Latest in a series of posts on the coronavirus
Ok, so we know Martin Tower has been a sore issue.
So Gadfly thought it was a great observation by a follower that the health hazard some of us were worrying about there last year at this time seems so insignificant now.
But Martin Tower remains a sore issue.
Work continues at Martin Tower during this shut down.
Gadfly followers noticed, some out of detached wry cynicism about special privilege having its privilege, others miffed that their incomes were snuffed because their employers were shut down. How is Martin Tower construction going on when my construction job is shut down?
Gadfly inquired of the City. Director of Community Development Alicia Karner acted promptly, sending an inspector to the site. Karner said work at Martin Tower at the beginning of the shut down was associated with logging and landscaping, both activities deemed essential by the Commonwealth. So far so good. But this time the inspector noted additional activity, beyond logging and landscaping. Karner’s office asked for a copy of a waiver from the state by today or the work would be shut down. The waiver was produced. The work is permitted. There is no indication why the waiver was permitted by the state.
(A tip o’ the hat to Ms. Karner for prompt action!)
Now about rationales for waivers, this article in today’s Morning Call is instructive:
More than a month after the process was first announced, there is still no timeline for when Gov. Tom Wolf’s administration will release the list of Pennsylvania businesses that received coveted waivers and were allowed to reopen during the ongoing coronavirus shutdown.
During a hearing Thursday, members of the Republican-controlled state Senate lambasted the secretive nature of the waiver process, arguing that the state was deciding the fate of businesses without providing any transparency, leading to confusion and inconsistencies even among businesses in the same industry.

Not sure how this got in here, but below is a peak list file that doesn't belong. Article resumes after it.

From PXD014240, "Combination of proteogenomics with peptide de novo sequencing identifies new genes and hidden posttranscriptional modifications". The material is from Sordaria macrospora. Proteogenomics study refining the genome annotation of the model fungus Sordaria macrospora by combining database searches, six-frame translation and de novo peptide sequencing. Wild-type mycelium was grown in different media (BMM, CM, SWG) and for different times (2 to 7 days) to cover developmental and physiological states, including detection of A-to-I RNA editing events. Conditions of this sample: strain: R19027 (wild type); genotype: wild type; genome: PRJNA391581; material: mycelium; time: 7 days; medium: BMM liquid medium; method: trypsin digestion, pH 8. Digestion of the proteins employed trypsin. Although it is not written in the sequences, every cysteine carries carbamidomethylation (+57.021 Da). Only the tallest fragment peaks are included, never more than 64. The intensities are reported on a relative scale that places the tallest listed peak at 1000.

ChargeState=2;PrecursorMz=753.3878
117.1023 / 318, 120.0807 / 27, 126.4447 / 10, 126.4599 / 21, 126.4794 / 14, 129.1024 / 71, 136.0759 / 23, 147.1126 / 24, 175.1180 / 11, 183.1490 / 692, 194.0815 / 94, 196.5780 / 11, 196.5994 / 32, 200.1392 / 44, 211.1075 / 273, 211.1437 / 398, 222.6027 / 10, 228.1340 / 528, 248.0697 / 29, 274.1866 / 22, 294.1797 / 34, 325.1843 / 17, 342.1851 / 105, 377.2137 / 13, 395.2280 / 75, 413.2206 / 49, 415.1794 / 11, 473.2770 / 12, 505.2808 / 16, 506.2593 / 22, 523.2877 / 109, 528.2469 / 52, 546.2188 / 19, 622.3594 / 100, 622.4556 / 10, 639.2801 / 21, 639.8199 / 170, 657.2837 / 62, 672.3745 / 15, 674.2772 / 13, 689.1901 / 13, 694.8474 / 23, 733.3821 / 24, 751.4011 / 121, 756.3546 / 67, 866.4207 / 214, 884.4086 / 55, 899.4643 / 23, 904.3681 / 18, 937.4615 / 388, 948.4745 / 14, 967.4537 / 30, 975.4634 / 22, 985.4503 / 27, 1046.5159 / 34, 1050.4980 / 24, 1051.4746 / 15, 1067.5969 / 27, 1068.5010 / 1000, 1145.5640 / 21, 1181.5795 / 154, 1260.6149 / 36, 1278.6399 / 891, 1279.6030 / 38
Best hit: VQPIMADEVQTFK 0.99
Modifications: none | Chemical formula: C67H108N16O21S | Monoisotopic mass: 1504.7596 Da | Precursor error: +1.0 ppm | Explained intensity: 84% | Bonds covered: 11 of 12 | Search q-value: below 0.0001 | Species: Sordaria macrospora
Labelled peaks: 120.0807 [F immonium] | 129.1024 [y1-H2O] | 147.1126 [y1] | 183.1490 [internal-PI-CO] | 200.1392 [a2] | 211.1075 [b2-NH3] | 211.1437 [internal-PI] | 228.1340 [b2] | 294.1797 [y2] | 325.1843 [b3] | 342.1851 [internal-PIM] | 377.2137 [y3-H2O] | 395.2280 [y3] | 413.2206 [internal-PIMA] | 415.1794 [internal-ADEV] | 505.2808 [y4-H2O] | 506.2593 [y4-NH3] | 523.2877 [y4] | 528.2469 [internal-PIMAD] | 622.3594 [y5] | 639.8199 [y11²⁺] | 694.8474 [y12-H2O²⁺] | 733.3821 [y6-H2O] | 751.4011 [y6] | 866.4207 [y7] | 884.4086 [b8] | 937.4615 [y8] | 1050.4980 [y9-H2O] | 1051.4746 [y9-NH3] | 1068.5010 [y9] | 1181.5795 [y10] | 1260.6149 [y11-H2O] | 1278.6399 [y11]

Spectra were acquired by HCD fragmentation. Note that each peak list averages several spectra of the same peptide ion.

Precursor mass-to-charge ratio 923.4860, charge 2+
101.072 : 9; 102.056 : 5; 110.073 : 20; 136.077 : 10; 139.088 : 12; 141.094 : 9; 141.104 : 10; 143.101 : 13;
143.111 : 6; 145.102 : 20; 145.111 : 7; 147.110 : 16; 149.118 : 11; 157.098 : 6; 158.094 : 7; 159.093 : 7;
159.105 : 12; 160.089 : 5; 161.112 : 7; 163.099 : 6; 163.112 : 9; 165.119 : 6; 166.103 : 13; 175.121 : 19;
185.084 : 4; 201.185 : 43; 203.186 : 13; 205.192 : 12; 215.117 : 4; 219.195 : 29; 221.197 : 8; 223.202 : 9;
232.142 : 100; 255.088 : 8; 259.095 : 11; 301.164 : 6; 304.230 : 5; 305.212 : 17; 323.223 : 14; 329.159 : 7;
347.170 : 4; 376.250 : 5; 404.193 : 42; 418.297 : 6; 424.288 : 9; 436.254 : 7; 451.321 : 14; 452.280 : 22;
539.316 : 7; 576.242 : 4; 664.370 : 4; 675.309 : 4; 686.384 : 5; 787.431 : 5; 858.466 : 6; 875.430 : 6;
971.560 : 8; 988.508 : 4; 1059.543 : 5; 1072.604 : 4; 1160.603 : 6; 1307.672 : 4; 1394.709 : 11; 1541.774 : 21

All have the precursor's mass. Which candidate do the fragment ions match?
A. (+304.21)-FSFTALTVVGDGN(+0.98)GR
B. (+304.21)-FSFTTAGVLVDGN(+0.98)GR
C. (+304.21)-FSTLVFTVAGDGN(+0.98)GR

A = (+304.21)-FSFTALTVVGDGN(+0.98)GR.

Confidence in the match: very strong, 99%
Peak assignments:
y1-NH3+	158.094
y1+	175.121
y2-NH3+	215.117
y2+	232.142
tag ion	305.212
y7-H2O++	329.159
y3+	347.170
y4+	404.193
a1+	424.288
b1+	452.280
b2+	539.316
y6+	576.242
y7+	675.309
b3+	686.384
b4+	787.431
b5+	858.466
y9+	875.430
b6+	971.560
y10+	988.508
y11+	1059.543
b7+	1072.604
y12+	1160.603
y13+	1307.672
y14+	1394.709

“With such an unprecedented situation comes unprecedented decisions, with no handbook or established guidelines,” Sen. Mike Regan (R., York) said. “Senate colleagues from both sides of the aisle have expressed frustration that waivers were issued and denied with no basis, and especially with no transparency.”
In March, Wolf shuttered most of the state’s economy in an effort to slow the spread of the coronavirus. But in a nod to the complexity of the situation, the governor opened up a waiver process to allow businesses to make the case for why they should be allowed to reopen.
The stakes of the waiver process cannot be overstated, as the state’s decisions affect the livelihoods and potential safety of business owners, employees, and their families, and could mean the difference between solvency and bankruptcy.
Of the 42,000 applications submitted, 22,000 were granted a waiver or informed that they were already considered “life-sustaining,” state officials said. The secretary of the economic development agency, Dennis M. Davin, told lawmakers the process did not favor certain businesses and insisted the 45-person team made decisions in good faith.
Wonder what reason the owners of the Martin Tower site gave to secure their waiver. Though the waiver process doesn’t seem all that difficult if about 50% of the petitioners succeeded in getting a waiver.
Gadfly guesses there may be reason to hold on to some cynicism about the Tower saga.